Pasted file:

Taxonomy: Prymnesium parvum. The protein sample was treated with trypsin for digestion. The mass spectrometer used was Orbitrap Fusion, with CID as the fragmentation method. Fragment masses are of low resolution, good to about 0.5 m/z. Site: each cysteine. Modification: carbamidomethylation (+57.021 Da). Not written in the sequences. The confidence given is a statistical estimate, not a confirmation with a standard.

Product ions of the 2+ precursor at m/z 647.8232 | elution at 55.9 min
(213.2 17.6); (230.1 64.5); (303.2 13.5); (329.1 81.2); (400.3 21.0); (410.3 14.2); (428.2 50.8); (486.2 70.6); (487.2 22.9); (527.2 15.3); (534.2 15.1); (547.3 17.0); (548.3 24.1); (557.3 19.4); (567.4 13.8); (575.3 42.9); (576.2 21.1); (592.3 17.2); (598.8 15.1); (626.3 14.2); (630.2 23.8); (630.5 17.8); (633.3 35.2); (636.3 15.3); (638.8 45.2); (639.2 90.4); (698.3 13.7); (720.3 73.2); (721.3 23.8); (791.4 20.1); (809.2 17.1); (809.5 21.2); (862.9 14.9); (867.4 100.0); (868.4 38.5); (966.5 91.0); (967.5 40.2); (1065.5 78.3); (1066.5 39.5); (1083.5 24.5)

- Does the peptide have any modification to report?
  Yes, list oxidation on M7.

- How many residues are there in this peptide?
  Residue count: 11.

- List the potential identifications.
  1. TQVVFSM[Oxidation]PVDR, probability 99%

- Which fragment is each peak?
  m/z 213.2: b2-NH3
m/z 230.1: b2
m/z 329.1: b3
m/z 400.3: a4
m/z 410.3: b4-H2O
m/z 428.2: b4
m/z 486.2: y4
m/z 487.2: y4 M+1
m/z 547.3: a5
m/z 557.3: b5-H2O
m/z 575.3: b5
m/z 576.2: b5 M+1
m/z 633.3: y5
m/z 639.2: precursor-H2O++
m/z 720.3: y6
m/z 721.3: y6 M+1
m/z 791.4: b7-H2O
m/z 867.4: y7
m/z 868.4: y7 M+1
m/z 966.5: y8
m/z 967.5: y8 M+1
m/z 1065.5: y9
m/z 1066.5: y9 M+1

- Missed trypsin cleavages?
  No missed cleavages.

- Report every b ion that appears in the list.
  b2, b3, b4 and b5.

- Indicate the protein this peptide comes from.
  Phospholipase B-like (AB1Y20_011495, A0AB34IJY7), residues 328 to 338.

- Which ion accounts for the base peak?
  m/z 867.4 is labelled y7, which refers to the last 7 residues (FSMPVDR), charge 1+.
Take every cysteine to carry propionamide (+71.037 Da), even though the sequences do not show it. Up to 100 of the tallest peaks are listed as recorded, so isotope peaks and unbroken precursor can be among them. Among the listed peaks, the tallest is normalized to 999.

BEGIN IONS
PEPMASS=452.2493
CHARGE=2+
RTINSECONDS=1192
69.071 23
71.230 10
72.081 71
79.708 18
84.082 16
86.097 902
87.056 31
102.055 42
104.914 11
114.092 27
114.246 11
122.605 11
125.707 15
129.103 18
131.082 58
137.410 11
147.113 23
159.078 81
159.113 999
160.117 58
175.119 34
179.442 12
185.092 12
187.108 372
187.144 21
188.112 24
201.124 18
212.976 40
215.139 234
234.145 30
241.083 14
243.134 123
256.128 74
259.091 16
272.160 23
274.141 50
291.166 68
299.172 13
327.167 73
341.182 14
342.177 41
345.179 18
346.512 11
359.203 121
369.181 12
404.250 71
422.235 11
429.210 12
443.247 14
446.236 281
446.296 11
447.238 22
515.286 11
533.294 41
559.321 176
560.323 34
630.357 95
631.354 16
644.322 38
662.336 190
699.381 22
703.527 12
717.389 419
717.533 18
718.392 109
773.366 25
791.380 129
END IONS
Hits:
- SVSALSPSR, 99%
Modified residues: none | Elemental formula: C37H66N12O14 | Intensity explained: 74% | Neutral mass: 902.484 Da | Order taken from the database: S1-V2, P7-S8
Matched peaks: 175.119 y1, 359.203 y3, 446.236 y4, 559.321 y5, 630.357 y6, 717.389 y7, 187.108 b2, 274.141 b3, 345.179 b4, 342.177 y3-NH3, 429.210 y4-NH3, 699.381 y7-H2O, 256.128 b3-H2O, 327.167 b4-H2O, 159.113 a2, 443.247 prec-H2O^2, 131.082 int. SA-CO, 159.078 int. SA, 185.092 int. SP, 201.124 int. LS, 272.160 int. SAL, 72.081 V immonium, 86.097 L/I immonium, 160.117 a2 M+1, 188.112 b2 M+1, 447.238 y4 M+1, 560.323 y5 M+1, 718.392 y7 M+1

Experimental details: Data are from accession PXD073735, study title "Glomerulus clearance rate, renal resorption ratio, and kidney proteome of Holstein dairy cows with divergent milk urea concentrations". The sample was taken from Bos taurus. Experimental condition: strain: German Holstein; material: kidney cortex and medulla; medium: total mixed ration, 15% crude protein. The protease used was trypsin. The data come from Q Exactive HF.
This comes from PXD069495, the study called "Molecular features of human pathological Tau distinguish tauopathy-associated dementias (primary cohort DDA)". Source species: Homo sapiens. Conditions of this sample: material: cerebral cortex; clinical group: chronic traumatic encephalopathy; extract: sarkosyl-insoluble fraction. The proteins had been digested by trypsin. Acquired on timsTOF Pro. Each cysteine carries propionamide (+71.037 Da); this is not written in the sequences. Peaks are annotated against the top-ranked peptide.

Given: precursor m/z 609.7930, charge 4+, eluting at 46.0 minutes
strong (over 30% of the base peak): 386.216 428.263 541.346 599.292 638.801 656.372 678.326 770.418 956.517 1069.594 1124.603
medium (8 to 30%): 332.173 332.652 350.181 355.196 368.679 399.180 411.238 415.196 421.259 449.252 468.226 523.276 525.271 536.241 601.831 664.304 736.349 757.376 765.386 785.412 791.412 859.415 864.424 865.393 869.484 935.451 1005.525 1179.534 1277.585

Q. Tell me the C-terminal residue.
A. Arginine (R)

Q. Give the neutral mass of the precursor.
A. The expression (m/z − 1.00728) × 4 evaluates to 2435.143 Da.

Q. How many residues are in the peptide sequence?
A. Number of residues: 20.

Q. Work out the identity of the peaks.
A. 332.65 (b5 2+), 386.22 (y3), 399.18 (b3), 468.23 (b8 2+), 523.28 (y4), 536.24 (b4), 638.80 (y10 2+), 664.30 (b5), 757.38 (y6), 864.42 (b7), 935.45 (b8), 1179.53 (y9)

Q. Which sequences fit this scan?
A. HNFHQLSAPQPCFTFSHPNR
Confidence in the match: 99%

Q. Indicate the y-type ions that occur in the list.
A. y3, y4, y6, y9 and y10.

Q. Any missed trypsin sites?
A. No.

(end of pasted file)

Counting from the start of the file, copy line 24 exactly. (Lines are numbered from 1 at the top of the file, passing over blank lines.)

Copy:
m/z 639.2: precursor-H2O++